We all want good friends. That’s a given.
No, we all need good friends. Whatever our difficulties or joys, it’s the interest of those who care about us that makes all the difference. From earliest childhood on, our social instincts make it essential that we engage with real interest and concern with other people. We may be shy or even reclusive, yet our happiness will depend to a great extent not on the number but on the quality of our friendships.
Work also matters to us. So does intimacy. But even here friendship plays a vital part. The healthiest intimate relationships include shared and individual friends. And at work even a quite routine or stressful job is transformed when people take a warm interest in one another. In fact, one of the most keenly felt losses when work disappears is the loss of comfortable familiarity with workmates.
Children’s happiness at school is also largely determined by whether they feel liked and supported by their peers. For those who have “lots of friends”, school is almost always a time of intense pleasure. For those shut out from easy friendship, school can be a nightmare. Whatever our age, friendship protects us from the devastations of loneliness. In adult life it makes us far less dependent upon a single intimate relationship, if indeed we have one. This is because friendship builds our feelings of inner reality and self-acceptance as much as our capacity to be open and accepting of other people. We literally find it easier to like and affirm ourselves when that’s the way others also perceive and respond to us. With friends we discover who we are.
Habits of friendship can be re-shaped for the better at any time throughout a life. Common interests, and a willingness to risk a lively, consistent yet respectful interest in others, are the friendship basics. Listening well, offering and accepting support, valuing and encouraging who the person is and not simply their “usefulness” or status, are immensely attractive qualities that enhance any deepening of friendly communication. Loyalty is also crucial. Making time for friends, keeping your word, respecting confidences, never taking advantage of any personal or intimate knowledge you may have are key qualities that develop our own self-awareness and character as much as our friendships.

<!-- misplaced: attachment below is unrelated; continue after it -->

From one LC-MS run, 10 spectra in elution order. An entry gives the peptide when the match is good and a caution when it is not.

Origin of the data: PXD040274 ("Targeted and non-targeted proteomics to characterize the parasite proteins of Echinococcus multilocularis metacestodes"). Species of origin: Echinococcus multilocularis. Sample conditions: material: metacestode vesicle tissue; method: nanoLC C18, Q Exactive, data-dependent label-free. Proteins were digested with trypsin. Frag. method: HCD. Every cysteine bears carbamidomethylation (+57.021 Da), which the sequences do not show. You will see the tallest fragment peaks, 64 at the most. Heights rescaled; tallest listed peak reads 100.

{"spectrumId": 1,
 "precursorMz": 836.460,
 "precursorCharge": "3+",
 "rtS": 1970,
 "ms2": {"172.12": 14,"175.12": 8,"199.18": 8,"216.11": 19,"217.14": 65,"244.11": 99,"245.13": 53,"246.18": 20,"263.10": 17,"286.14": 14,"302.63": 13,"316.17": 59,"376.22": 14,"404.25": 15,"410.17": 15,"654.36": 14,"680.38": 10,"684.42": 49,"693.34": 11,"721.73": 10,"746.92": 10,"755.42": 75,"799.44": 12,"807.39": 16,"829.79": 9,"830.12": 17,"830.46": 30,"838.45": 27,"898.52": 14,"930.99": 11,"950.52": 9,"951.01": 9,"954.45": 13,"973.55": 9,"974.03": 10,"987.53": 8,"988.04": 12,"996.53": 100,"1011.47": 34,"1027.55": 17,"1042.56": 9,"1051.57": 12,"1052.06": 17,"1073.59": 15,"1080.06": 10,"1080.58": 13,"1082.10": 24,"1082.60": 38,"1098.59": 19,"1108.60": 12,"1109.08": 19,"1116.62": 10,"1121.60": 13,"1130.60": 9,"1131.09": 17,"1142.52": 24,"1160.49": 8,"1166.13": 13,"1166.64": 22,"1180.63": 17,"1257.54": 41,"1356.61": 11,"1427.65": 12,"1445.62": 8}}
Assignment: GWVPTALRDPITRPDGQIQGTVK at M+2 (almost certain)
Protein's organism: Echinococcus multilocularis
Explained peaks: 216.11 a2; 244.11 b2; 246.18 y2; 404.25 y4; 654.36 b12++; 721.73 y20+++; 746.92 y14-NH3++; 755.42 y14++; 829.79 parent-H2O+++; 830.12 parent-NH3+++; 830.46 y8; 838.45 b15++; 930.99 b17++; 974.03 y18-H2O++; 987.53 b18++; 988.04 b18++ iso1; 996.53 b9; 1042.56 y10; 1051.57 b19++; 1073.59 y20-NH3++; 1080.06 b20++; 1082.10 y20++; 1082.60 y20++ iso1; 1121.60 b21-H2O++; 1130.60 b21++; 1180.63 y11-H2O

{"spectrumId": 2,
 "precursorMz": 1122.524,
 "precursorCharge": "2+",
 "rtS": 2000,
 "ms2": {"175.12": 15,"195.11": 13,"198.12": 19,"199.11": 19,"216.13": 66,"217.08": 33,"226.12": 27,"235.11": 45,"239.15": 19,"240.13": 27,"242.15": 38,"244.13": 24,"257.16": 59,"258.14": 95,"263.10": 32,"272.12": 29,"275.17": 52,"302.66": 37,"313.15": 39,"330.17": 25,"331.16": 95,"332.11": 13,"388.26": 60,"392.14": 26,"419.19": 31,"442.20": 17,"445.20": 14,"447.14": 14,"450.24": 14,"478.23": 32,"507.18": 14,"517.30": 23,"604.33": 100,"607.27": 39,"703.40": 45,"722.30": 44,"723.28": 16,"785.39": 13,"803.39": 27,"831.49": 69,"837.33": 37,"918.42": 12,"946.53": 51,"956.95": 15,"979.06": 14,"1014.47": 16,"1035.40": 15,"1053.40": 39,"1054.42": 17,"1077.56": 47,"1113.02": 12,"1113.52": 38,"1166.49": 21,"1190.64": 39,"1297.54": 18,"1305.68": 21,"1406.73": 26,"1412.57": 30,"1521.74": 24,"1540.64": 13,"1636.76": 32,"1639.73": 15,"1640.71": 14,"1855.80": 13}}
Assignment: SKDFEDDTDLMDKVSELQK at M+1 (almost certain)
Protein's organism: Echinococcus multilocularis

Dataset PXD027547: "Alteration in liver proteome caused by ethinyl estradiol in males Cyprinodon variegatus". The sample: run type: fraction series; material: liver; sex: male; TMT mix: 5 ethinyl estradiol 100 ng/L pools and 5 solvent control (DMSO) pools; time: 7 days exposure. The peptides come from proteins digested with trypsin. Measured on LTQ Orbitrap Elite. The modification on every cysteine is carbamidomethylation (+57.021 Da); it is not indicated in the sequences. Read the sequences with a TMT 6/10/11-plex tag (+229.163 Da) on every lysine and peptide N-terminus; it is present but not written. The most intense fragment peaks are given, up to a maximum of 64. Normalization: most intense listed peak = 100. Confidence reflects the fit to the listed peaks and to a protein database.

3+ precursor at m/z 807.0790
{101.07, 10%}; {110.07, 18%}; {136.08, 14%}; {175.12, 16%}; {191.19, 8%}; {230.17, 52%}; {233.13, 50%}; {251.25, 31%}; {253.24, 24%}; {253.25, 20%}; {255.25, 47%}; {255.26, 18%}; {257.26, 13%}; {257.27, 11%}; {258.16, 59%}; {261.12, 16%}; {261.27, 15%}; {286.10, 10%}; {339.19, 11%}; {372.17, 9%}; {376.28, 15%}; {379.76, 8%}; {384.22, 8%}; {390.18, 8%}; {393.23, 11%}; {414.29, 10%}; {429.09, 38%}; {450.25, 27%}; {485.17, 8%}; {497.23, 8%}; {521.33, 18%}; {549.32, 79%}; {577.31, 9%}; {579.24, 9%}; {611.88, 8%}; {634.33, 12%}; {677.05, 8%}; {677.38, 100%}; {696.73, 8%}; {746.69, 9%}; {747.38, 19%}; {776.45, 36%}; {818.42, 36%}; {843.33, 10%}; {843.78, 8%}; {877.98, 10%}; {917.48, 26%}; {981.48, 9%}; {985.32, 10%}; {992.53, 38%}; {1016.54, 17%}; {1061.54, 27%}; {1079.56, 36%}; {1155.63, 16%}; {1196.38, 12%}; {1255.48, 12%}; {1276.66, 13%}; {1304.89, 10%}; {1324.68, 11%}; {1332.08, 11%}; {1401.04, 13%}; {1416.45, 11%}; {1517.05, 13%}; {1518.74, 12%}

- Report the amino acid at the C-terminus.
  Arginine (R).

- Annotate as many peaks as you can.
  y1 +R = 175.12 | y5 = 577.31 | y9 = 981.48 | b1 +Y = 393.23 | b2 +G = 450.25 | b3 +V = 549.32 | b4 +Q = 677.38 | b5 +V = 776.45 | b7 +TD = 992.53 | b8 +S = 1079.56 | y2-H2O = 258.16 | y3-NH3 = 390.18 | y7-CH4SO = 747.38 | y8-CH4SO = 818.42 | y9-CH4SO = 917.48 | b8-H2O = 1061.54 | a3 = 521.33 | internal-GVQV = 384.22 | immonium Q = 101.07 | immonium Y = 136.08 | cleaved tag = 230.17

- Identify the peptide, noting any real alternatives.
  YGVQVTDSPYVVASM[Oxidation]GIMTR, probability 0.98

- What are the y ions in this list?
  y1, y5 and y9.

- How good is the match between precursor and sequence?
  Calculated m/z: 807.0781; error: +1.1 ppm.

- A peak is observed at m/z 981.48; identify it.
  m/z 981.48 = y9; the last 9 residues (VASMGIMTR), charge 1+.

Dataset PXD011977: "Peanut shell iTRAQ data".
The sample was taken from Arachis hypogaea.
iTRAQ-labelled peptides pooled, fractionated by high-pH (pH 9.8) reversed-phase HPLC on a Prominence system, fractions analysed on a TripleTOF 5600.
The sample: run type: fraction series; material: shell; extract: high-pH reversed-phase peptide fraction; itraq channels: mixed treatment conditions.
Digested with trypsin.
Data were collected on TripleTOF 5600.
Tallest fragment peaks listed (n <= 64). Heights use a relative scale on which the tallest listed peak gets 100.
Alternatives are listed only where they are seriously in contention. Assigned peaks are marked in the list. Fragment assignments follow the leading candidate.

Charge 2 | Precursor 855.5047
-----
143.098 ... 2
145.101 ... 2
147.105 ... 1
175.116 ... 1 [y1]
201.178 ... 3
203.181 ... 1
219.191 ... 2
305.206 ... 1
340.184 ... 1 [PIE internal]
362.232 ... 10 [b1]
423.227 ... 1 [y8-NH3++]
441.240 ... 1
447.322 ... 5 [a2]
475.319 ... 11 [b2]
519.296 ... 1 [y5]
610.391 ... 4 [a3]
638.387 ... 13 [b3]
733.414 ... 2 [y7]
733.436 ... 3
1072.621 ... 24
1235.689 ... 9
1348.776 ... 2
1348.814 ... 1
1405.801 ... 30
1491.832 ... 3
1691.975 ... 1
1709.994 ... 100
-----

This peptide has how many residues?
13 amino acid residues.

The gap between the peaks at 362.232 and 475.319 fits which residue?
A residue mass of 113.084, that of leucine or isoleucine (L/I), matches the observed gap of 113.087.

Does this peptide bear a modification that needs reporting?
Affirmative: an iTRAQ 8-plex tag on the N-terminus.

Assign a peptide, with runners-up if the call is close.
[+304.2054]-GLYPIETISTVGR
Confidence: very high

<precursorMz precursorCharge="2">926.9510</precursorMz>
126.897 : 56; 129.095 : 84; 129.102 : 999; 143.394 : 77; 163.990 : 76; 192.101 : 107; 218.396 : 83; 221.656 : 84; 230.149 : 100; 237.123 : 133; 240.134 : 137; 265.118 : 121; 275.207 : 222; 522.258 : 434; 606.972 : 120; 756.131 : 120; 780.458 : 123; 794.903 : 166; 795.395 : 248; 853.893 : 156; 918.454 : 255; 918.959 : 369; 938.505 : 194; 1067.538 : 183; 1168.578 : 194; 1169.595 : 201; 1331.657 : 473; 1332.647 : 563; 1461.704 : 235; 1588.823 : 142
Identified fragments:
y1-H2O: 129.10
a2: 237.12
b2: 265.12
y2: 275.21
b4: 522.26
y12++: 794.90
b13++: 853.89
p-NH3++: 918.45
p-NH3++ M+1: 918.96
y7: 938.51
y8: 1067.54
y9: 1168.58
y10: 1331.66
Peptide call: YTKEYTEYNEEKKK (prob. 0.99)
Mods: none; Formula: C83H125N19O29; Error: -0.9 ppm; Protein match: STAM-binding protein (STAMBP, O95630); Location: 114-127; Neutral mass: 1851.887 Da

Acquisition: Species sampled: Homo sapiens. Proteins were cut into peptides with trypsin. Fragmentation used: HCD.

Because friendship is so critical for our inner wellbeing and resilience, we ought to see it as a priority. Some may feel awkward about making themselves open and vulnerable to caring. Some may tell themselves they have no time. Yet friends truly are not an option in a rounded life. If we are parents, we will teach our children most about friendship through how we treat our own friends. Showing children that we take friendship seriously also benefits us. And if our children are navigating those vital and vulnerable school years, we can encourage their teachers to offer discussions about the values as well as the value of friendship, while having similar conversations at home. For many children and adults alike, it’s quite natural to be loyal, good humoured, encouraging and trustworthy. But those values can’t flourish when insecurity or criticism dominate. Or when friendship comes a poor second to power plays and getting ahead. Making friendship’s values explicit helps people of all ages to realise them. And to see how being the best friend that we can be to others will enhance our old friendships and make new ones possible.
This is basic to emotional intelligence as well as social adroitness. It is easier for some to learn than others but risking more and deeper friendships always expands our inner horizons and makes our wider world far more interesting and caring. Regardless of other factors, a life without friends is impoverished. A life with friends is ceaselessly rich.